So far we have seen how the city layout of the Nallur Rajdhani had been planned and constructed. When we look at the city structure of the ancient hindus we see that some of them were built as temple-cities and some others as Rajdhanis (capital cities). In Nallur Rajdhani’s case our research work proves that it was structured in such a way as to be atonce a temple city and also a Rajdhani. This is the reason why Nallur Rajdhani’s city layout differs from that of the other cities. And, this is its significant aspect too.

1.Veiyilugandha Pillayar temple
2. Nallur Kandhan temple
3. Kailasanadhar temple (DIAGRAM)
4.Sattanadhar temple
5. Veeramaakaaliyamman temple
6.The main junction close to the Royal market place.

Reference books :
Yaazhpaana Vaibhavamaalai – edited by Kulasapaanaadhan
Yaazhpaana Charithram – Mudaliar Se. Rasanayakam
Yaazhpaana Charithram – Aa. Muthuthambi – pillai
(The history of yaazhpaana) ezhathu Thamizh Ilakkiya Valarchi
(The literary growth of Jaffna Tamil) – Kalanidhi Ka.Se. Natarasa
Thamizh Manaiyadi Sasthram – P.S. Aacharya
((The Sasthras of Tamils for laying foundation for house)
Thamizhagam – Oorum Paerum – Ra. Pi. Sethupillai
Conquest of Ceylon – Queroz. F Vol. 184
Tamils and Ceylon – C.S. Navarathnam
The kingdom of Jaffna – S. Pathmanathan.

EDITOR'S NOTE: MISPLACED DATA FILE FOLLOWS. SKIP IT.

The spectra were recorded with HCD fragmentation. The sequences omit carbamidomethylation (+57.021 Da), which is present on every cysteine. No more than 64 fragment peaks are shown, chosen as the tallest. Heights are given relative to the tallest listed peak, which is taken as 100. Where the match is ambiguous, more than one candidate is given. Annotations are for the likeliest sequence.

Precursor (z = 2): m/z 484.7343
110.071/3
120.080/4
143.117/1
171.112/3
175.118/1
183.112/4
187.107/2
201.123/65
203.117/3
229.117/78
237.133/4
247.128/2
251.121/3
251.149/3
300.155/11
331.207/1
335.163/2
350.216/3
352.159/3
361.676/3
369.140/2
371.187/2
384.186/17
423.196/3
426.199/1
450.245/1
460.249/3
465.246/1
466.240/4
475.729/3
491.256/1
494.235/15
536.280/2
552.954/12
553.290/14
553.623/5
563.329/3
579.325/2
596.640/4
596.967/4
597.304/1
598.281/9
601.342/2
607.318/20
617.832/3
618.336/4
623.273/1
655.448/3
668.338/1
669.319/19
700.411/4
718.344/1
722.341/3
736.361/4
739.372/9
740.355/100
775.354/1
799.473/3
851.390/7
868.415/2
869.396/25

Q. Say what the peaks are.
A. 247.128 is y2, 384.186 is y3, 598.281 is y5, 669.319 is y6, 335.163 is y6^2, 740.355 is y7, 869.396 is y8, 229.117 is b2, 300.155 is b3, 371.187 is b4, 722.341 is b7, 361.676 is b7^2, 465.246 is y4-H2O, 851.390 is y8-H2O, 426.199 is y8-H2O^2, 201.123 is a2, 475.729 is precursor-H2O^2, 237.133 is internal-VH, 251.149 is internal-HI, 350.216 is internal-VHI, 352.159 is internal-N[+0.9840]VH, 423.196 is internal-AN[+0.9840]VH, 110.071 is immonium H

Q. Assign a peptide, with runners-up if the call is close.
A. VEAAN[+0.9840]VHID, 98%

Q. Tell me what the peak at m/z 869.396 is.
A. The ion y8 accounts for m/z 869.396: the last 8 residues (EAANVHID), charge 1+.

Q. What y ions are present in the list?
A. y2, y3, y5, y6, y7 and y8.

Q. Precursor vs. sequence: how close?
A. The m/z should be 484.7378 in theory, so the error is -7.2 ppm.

Urban and Regional planning – Rame Gowda.
Urban Geography – Prof. Jeyasingam.
Early Christianity in Ceylon – Fr. Rev. peiris, Fr. Meersman.
Living Architecture – Indian – Andreas Volwashen.
Monumental Art and Architecture of India – K. Sundaram.
The arts and crafts of India and Ceylon – Ananda coomarasamy.

1.Yaazhpaana Rachiyam – Kalanidhi C.K. Sitrambalam
2. Vaiyapaadal – Kalanidhi K. S. Natarasa
3. Yaazhpaanathu Periyakoil – K. Gunarasa)
4. Yaazhpaanam Endra peyar thoendriyadhe evvaaru?
(How the name Yaazhpaana came into being?) – M. K. A. Anthanisil
5. ‘Yaazhpaanam endra peyarin kaaranam patriya karuthaaivu’ (analysing the
origin and source of the name Yaazhpaana) – Kalanidhi K. S. Natarasa
6.’Eelam and the Hindu Religion’ – Polanaruvaik kaalam – Kalanidhi.
7. The Kings of Jaffna during Porthugese period – swami Gnanaprakasar.
8. Nila Alavaith thinaikala Varaipadangal (Land Survey Plans from the Dept.
of Surveying), (Diagrams of the different length and breath of space for
different divisions of land). Jaffna Town planning Assessment Surveys:
Sheet No. A2/45/4w, A2/45/3E.
9.Roland De Silva’s essay on Anuradhapura Town Planning.

Canadian Tamil Literature

THE HOMELESS!  – V.N.Giritharan –
Translation By: Latha Ramakrishnan
(Published in the E- Magazine PATHIVUKAL dated May 2003. issue: 47)